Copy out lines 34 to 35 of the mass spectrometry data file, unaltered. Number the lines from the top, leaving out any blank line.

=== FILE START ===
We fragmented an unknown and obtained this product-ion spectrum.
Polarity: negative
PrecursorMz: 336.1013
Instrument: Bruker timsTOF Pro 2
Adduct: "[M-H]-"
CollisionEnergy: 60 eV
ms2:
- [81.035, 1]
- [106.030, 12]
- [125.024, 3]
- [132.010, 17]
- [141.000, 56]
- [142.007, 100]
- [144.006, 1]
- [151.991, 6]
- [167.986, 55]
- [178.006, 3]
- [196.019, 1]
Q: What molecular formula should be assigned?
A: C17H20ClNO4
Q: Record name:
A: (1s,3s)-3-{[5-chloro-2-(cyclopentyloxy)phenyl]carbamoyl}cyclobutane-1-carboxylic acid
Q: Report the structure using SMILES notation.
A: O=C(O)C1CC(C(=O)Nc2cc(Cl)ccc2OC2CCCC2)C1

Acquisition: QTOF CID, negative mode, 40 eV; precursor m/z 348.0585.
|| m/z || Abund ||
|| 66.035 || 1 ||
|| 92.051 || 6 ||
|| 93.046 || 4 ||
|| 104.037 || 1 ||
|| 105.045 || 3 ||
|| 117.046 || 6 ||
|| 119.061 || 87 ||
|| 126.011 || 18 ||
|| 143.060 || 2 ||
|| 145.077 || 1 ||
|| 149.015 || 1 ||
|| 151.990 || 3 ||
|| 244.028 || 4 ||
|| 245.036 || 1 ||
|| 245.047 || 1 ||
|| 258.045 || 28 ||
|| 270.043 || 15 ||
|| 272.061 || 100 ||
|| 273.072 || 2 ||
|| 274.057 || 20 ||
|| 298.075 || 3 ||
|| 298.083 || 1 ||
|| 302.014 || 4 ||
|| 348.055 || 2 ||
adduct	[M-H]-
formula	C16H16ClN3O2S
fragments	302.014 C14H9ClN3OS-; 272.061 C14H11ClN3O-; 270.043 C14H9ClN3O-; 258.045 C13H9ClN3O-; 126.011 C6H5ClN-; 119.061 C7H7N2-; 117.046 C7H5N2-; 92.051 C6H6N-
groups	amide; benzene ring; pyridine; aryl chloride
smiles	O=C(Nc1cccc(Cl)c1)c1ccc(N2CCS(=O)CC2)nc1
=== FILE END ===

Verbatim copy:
|| 126.011 || 18 ||
|| 143.060 || 2 ||